Theory 3: DC is DC; Florida is an essential swing state and it’s suddenly slipping away. The elderly vote has started to turn against Trump; playing the law-and-order card against ‘radicals’ (and those people), might win them back.
I’m open to other, better, explanations. Bring them on, please. Because right now it looks like cynicism overlaying evil.
There’s a petition campaign being conducted by Make it Legal Florida to amend the Florida state Constitution to make possession and use of small quantities of marijuana legal under Florida law.
I strongly support this change: the war on pot has criminalized too many people, disproportionately poor. The pot war also creates contempt for the law among an ever-larger population, one that thinks the ban is ridiculous and which thinks nothing of flouting the marijuana laws routinely. Also pernicious is the excuse, real or feigned, of ‘smelling marijuana’ that has justified a large number of law enforcement searches that would otherwise be illegal and, in poorer areas, would otherwise be seen as the discriminatory and coercive actions they are. (Wait until we have driverless cars and the ‘erratic lane change’ and ‘failure to signal’ excuses go out the window….)
While pot use may not be totally safe, and has little appeal for me, it doesn’t seem as dangerous or addictive as alcohol, which is legal for adults, nor for that matter (as far as we know) tobacco, which is still legal for the moment. Bans on pot, and arguably other drugs also, not only motivate and finance organized crime, they divert police resources from more important public safety issues. The large profits available in the illicit drug trade is a major source of potential corruption in law enforcement — although to be fair this is likely more true of harder drugs where the public health consequences of legalization would be more fraught.
Normally, you would expect this sort of change by legislation. But Florida is a 50/50 state which has a large gerrymandered Republican majority in the legislature. As a result, state constitutional amendments are often the only way to get progressive proposals adopted, even when they have as wide popular support as this one. Thus, in Florida purism about what does and doesn’t belong in a Constitution needs to be relaxed considerably from the ideal.
Crassly, putting a pot amendment on the 2020 ballot should also motivate increased turnout from younger voters, something which is usually good for progressive candidates. So that’s another reason for registered Florida voters (only) to download, sign, and mail the petition.
The petition contains a summary, reflecting what would be on the ballot. The full text of the amendment is also online.
This is both unsurprising and misleading. It’s unsurprising because something about the Florida lifestyle seems to attract smooth-talking grifters (the less smoothing-talking ones go into local politics). But it’s misleading because it only measures garden variety consumer fraud; to do fraud on an epic scale requires a bank. Places like California (Wells Fargo) and New York (Wall St.) surely have us beat six ways from Sunday in that department. Unless of course the FTC counts those by victims too in which case we could well be #1 after all…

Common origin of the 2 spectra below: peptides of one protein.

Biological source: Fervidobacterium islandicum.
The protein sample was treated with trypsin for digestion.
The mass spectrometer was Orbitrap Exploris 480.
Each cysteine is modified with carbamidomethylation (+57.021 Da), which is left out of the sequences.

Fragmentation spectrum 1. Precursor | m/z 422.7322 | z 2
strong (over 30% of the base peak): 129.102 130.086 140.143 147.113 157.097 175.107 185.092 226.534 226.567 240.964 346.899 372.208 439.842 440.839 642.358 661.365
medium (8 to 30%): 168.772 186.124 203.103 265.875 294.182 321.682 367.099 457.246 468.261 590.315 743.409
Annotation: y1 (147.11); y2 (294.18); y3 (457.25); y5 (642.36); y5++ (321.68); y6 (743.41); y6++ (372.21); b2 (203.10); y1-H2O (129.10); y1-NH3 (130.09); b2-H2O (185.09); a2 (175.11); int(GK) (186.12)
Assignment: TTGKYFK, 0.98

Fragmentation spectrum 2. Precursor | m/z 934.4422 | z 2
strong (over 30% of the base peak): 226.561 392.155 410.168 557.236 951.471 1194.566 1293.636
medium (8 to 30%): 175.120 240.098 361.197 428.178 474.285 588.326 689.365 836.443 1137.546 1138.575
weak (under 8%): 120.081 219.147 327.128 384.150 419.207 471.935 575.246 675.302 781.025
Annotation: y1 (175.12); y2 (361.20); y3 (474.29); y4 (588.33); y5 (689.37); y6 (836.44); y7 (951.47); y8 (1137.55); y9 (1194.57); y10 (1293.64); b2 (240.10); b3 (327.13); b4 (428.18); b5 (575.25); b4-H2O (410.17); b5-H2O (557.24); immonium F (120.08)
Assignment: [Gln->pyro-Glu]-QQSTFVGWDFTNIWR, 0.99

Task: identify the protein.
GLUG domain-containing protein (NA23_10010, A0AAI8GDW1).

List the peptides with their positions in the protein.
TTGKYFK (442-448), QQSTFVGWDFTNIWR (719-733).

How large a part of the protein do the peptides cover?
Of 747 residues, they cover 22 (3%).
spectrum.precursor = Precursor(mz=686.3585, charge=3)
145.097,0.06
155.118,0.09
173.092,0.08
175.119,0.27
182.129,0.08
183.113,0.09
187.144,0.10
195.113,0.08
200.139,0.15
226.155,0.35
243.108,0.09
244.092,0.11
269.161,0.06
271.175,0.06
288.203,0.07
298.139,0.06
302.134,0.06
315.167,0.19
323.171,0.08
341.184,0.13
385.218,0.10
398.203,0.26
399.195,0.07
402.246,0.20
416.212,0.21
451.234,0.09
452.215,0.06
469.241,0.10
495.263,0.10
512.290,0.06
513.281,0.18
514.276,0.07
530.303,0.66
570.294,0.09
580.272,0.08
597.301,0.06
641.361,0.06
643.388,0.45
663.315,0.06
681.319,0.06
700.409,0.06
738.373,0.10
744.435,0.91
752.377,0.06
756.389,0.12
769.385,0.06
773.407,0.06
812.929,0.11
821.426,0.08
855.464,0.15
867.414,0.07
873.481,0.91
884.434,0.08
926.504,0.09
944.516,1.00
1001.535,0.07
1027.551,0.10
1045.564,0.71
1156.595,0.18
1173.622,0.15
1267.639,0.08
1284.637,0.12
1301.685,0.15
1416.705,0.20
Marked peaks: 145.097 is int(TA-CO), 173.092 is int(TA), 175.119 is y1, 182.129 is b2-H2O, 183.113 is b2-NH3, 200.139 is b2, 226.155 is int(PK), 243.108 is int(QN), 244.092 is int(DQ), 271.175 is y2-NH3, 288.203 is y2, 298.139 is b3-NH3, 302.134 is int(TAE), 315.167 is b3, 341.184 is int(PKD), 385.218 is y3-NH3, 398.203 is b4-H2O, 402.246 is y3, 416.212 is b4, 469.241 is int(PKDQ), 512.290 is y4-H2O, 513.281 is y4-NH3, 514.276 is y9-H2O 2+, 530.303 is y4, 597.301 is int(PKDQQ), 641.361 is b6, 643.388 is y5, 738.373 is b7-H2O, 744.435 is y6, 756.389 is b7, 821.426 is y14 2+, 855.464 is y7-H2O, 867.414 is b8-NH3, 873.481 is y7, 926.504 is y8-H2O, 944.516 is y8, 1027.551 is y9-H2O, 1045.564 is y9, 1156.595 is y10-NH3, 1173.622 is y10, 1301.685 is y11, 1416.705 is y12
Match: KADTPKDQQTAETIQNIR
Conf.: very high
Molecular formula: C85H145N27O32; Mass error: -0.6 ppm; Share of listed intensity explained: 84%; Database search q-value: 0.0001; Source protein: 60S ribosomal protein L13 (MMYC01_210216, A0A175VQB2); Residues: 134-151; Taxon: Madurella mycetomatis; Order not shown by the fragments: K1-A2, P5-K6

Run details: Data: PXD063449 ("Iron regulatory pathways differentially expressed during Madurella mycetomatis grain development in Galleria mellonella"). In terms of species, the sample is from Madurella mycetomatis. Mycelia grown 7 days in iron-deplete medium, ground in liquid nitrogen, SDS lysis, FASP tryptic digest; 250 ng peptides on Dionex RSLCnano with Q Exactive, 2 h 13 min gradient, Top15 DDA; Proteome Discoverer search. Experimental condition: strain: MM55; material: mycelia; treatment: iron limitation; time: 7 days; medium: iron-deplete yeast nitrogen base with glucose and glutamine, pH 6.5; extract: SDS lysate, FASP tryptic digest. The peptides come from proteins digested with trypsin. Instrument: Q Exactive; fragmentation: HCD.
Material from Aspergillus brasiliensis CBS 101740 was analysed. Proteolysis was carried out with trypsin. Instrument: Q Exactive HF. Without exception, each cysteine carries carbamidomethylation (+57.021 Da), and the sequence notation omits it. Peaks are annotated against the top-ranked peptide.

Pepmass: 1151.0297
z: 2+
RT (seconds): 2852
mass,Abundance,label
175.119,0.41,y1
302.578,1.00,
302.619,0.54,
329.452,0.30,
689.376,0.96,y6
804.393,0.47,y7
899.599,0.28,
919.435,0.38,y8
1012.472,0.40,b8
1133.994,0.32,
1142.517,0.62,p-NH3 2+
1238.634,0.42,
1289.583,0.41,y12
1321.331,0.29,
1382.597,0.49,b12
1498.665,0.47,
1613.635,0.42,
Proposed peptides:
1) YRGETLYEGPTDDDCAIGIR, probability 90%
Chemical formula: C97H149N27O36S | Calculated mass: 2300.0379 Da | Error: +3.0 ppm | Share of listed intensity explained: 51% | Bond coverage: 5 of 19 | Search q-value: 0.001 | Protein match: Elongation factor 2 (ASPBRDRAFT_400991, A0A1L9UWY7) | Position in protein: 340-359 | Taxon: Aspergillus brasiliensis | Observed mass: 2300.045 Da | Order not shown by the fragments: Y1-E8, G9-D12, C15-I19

I’m at the University of Florida Levin College of Law 2019 Technology, Media & Privacy Law (TMPL) Conference. One of the speakers, Michael Braga, pointed us to a series of articles on racial bias in judical sentencing in Florida (TL/DR: there’s a lot of it).
I found one of the articles online which included this arresting chart:
Orange bars are length of sentences given to blacks, grey to whites. The first column is all Florida judges. Each subsequent column is some subgroup of judges, either all whites/all blacks, male whites/blacks. The last column on the right–the only group that sentences both groups equally–is female black judges. Does this mean we should prioritize appointing black women as judges until we can figure out how to eradicate bias in other groups?
PS. And yes, I realize there are probably so few female black judges in Florida that that this might reflect the exceptional personal characteristics of the ones who survived the sieving process that keeps them off the bench. But there might well be more where they came from.
Update: A later speaker mentioned that while the black female judges were the most even-handed they also gave the longest sentences across the board. So much so that a black defendant often might be better off appearing in front a white male judge even if that judge gave longer sentences to blacks than whites — because even the biased sentences were shorter overall.
This is the report about possible crimes. What we don’t know is whether there will be a second report direct to Congress on the (arguably more important?) counter-intelligence project about foreign attempts to influence the election, and perhaps even more reports.